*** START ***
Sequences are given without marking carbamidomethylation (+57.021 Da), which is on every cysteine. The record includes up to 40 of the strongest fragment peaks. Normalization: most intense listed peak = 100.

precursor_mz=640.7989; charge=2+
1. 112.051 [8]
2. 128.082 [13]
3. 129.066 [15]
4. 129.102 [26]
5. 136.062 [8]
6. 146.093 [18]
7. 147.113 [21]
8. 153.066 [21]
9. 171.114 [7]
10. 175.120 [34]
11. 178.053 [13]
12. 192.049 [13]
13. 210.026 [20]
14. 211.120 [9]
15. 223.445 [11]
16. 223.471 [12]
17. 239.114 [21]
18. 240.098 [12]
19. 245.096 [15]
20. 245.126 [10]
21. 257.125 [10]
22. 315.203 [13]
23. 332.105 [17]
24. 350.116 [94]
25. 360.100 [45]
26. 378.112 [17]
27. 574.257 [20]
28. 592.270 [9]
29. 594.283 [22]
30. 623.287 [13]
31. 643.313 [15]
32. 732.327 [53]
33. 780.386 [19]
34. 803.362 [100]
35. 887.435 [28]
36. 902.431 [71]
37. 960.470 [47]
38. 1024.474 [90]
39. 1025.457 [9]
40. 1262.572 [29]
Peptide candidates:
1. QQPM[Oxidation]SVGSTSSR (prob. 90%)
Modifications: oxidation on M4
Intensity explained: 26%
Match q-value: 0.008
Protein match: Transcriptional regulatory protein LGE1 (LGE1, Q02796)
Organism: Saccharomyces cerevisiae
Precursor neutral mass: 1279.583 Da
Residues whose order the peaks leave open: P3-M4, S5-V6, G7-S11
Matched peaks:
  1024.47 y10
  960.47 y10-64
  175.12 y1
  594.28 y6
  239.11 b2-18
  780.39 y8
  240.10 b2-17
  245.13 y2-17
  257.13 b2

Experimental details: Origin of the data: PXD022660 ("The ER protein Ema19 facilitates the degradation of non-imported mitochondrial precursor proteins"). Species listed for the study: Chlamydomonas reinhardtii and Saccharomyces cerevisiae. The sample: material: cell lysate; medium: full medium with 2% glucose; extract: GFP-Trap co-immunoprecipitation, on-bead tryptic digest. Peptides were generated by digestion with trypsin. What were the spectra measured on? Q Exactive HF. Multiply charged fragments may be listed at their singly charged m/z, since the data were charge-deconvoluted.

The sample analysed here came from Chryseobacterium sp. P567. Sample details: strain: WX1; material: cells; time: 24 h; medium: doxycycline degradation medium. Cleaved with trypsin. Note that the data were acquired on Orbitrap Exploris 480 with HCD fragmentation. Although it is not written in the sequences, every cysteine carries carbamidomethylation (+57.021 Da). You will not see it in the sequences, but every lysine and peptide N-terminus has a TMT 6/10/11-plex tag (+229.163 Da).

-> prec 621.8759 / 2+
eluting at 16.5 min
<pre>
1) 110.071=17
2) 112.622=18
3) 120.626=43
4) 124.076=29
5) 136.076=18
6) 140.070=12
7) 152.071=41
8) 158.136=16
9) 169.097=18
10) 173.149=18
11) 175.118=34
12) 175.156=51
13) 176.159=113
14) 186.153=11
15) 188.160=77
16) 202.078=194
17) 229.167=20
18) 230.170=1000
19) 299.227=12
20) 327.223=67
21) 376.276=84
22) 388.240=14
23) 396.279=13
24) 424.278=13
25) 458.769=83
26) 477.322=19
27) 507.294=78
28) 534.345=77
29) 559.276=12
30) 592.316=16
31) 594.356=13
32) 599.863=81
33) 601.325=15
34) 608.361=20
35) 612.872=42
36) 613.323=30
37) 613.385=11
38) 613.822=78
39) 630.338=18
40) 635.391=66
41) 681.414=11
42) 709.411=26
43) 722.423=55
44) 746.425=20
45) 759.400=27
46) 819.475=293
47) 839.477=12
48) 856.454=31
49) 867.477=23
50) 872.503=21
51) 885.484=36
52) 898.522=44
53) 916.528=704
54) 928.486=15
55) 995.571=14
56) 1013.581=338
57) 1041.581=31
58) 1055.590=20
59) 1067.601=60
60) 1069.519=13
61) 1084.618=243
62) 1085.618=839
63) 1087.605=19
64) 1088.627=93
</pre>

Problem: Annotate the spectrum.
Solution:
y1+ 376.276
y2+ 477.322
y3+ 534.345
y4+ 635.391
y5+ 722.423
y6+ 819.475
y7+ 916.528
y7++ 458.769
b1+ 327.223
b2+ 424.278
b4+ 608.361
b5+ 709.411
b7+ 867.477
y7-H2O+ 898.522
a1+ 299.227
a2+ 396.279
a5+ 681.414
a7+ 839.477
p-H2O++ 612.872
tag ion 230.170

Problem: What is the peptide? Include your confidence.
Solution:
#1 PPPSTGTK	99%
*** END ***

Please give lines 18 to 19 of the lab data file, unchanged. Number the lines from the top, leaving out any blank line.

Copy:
16. 223.471 [12]
17. 239.114 [21]